DeSantis has also been vocal of his disdain for migrants from Latin America entering the U.S. from the Southern border with Mexico, even though Florida does not share a land border with Mexico. DeSantis went so far as to take migrants from a detention centre in Texas, and send them to Massachusetts.


More recently, DeSantis has taken on reshaping education policy in Florida to remove any concepts he perceives as antithetical to Republican political ideology. DeSantis has made apparent his aversion to the more progressive topics within the curriculum, such as scholarly work that discusses critical race theory, queer experiences, and Black feminism, as well as references to modern social movements such as BLM.


Similarly, any mention of LGBTQ+ concepts has now been banned through the 'Don't Say Gay' bill. Initially, the bill banned the instruction of LGBTQ+ concepts from K-3, but has recently expanded all the way to the 12th grade, approved by the Florida Board of Education. On the same day, the Florida House of Representatives passed a bill that has now made it a felony to provide gender-affirming care to minors.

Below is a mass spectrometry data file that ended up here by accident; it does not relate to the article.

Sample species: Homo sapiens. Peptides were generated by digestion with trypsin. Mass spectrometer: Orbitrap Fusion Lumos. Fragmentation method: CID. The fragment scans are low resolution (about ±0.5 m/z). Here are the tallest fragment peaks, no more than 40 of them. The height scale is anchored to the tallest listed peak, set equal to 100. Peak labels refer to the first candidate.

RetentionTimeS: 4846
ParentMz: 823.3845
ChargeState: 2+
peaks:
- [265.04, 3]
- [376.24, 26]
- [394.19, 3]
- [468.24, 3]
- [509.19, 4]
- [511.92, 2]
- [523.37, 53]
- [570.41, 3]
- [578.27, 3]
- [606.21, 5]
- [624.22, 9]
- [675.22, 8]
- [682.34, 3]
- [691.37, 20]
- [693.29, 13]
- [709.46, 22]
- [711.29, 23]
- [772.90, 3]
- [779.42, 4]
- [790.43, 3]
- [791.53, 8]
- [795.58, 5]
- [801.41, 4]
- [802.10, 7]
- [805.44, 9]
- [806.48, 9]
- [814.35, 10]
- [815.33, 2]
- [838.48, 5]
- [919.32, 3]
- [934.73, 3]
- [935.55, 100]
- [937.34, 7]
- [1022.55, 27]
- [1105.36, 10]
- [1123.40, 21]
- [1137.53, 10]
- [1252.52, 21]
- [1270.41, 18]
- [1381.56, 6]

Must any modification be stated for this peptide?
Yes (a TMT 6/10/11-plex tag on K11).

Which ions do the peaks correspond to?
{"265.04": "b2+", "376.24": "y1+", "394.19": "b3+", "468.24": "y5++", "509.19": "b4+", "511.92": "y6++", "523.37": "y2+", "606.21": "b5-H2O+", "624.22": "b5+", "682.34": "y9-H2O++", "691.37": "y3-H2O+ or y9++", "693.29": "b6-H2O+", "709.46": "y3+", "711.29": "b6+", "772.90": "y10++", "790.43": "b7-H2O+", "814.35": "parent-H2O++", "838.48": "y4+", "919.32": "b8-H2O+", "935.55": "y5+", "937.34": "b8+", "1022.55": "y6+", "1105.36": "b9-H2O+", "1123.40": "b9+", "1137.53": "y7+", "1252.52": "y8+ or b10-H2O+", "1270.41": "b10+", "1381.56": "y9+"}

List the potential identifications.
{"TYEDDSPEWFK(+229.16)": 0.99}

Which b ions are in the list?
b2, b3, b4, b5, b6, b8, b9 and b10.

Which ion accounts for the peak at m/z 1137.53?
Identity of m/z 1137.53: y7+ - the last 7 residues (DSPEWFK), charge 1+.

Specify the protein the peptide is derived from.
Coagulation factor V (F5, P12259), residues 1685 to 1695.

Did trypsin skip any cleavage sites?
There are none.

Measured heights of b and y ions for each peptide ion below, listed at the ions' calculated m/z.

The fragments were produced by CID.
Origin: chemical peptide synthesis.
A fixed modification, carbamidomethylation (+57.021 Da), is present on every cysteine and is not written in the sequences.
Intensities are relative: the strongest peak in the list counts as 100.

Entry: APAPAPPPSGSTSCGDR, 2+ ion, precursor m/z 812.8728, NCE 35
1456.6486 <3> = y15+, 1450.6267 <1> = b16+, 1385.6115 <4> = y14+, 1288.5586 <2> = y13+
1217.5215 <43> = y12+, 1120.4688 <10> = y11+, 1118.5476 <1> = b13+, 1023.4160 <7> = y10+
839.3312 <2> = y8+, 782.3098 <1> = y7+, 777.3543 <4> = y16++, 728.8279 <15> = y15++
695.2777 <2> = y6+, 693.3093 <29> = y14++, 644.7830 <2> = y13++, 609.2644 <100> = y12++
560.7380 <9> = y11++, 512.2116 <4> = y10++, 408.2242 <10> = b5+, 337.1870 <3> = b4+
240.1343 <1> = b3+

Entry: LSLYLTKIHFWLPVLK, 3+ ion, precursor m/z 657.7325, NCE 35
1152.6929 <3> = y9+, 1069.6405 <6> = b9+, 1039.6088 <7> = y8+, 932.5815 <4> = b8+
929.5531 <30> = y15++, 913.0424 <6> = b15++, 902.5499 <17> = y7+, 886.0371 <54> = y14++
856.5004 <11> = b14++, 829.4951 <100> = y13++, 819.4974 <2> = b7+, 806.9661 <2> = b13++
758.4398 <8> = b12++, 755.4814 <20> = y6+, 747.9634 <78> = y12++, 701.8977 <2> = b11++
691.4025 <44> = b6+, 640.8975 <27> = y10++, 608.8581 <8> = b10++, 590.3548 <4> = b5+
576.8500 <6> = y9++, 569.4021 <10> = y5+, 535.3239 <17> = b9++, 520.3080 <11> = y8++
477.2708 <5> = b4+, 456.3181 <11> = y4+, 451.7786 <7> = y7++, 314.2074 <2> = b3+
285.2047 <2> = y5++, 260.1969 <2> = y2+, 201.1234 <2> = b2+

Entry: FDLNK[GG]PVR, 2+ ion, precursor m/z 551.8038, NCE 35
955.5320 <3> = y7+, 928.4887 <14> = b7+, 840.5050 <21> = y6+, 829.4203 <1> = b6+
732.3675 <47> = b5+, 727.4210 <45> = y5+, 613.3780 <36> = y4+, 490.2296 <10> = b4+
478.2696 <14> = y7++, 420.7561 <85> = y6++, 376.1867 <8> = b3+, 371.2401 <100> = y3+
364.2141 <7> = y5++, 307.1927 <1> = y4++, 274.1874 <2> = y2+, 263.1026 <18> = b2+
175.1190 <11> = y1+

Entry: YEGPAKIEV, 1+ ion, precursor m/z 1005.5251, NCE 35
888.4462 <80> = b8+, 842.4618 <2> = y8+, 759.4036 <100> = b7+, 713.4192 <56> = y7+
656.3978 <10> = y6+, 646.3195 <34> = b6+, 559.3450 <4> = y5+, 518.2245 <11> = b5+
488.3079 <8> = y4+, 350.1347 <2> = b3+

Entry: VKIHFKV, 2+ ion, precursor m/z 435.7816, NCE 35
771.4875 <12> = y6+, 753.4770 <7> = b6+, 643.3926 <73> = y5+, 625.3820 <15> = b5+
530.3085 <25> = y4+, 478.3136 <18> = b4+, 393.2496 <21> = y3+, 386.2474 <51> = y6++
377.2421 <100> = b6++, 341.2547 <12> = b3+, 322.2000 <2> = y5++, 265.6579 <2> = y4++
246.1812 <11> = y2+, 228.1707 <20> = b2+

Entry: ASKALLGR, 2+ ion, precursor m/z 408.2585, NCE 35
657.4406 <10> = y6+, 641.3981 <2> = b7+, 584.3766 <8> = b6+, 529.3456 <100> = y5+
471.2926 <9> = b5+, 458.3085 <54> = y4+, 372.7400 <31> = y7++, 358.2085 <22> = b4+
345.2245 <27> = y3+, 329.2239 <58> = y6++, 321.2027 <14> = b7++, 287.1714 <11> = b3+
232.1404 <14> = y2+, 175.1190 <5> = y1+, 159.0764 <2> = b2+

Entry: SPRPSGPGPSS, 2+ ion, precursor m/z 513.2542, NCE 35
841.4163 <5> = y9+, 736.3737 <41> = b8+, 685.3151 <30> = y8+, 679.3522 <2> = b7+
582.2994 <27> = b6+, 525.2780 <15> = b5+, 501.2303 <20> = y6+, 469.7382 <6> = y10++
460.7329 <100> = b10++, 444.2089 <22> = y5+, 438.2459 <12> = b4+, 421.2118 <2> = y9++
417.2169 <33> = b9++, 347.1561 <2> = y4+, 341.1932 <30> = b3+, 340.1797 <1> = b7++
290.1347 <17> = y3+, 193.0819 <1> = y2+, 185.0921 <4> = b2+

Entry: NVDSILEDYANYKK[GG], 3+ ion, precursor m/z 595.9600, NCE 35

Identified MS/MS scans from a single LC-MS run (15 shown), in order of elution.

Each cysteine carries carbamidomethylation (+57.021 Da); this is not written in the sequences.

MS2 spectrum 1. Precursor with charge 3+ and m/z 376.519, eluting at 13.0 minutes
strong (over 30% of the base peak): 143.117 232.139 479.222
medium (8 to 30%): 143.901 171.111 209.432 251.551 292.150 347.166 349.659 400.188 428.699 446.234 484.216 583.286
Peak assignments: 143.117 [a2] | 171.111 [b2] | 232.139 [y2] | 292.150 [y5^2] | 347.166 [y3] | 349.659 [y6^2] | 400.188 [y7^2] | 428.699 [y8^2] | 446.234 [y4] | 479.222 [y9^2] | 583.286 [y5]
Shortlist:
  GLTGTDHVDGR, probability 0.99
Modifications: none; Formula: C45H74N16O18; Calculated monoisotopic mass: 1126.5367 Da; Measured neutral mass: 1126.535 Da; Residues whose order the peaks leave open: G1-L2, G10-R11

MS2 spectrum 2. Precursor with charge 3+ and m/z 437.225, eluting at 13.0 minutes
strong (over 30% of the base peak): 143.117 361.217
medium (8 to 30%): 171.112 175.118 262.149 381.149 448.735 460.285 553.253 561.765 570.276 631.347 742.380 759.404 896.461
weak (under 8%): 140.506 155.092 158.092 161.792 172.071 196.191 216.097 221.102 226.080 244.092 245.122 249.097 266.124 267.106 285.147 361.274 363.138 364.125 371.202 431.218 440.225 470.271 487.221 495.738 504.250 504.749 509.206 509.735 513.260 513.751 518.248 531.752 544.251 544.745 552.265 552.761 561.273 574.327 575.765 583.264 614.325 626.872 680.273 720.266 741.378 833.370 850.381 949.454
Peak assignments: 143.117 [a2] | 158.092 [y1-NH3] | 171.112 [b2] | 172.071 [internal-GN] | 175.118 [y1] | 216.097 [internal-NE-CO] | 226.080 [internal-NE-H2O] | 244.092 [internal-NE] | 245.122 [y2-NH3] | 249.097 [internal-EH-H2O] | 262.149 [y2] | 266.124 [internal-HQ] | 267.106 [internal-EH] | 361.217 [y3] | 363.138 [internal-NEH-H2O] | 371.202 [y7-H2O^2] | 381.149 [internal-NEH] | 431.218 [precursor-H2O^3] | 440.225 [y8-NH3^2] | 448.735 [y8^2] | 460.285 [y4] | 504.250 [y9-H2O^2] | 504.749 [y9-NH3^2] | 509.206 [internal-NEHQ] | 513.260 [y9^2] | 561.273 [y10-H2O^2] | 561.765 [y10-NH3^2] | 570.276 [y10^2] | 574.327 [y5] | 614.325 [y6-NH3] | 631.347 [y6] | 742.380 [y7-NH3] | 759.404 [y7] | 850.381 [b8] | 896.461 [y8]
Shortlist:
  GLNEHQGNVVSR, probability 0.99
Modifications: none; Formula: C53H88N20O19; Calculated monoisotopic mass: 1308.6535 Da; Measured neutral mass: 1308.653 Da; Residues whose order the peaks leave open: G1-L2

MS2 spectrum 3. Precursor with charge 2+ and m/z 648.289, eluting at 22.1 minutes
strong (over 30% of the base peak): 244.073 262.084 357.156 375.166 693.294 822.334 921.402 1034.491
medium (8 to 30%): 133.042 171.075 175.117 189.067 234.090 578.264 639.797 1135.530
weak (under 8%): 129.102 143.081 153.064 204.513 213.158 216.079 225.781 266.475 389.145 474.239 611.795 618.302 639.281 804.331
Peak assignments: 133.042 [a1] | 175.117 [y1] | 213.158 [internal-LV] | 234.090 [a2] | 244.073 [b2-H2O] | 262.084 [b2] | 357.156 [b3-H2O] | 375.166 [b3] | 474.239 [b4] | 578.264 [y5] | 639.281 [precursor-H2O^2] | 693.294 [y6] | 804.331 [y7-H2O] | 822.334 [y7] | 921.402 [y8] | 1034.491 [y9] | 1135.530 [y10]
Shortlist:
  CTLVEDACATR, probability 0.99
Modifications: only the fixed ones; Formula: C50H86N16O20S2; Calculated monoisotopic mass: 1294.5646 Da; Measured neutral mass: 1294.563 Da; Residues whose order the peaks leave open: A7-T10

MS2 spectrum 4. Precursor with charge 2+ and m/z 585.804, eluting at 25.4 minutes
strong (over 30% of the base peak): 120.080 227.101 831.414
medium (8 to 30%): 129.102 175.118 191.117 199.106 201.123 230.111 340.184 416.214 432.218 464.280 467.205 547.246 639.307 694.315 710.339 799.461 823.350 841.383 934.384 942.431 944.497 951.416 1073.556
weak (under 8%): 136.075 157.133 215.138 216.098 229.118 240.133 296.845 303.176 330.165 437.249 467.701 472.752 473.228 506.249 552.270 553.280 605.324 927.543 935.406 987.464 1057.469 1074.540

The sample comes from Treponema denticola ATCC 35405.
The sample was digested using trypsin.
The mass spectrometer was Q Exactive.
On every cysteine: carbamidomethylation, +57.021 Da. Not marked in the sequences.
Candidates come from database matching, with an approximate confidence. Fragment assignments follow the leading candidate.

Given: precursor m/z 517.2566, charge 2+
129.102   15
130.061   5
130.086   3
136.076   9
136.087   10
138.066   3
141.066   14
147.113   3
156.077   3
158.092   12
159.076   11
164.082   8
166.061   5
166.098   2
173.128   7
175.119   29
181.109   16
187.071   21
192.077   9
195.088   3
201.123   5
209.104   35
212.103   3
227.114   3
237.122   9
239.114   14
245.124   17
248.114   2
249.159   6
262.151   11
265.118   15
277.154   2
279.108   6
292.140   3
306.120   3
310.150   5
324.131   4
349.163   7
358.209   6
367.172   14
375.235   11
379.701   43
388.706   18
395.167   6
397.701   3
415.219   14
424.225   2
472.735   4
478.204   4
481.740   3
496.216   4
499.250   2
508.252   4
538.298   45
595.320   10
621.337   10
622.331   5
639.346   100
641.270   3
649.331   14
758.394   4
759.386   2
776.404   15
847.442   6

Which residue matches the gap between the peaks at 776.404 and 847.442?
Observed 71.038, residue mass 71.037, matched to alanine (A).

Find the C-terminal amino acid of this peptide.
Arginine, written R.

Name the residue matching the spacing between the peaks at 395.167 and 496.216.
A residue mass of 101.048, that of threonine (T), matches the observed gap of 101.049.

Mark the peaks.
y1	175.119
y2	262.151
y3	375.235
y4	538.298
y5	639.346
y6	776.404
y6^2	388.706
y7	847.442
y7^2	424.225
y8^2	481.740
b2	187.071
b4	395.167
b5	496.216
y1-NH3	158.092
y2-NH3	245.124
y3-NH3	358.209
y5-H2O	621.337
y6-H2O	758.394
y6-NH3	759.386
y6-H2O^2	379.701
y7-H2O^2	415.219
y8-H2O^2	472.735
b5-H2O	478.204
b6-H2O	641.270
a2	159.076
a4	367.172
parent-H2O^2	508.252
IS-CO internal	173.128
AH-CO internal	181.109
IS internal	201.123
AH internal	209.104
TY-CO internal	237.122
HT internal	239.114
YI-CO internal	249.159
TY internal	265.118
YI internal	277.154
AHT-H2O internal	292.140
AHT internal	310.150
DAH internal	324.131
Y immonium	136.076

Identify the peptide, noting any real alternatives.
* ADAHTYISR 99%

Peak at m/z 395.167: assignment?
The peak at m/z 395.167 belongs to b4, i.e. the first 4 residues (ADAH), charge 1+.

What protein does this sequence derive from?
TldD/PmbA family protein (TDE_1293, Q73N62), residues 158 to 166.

These examples highlight the extent to which DeSantis is willing to exert legislative authority over groups he views as contrarian to the Republican worldview he projects. Even during his first international trip as Governor of Florida to Japan and South Korea, DeSantis’ made offhand comments criticising each countries’ COVID-19 responses and suggested they should have followed Florida’s more lax response to COVID-19. Actions such as this demonstrate his commitment to strict political ideology and his narcissistic tendencies.


So can Ron DeSantis become president and succeed in reshaping the Republican party’s reputation away from Trump and into his own image?


Potentially. But first, DeSantis must prove that his leadership style can be cohesive with other world leaders, shifting away from his tendency to be abrasive and stubborn. His public persona has highlighted behaviour that is akin to more overtly authoritarian leaders, which is reliant on a majority who will agree with his policies, and are complacent with his attitude.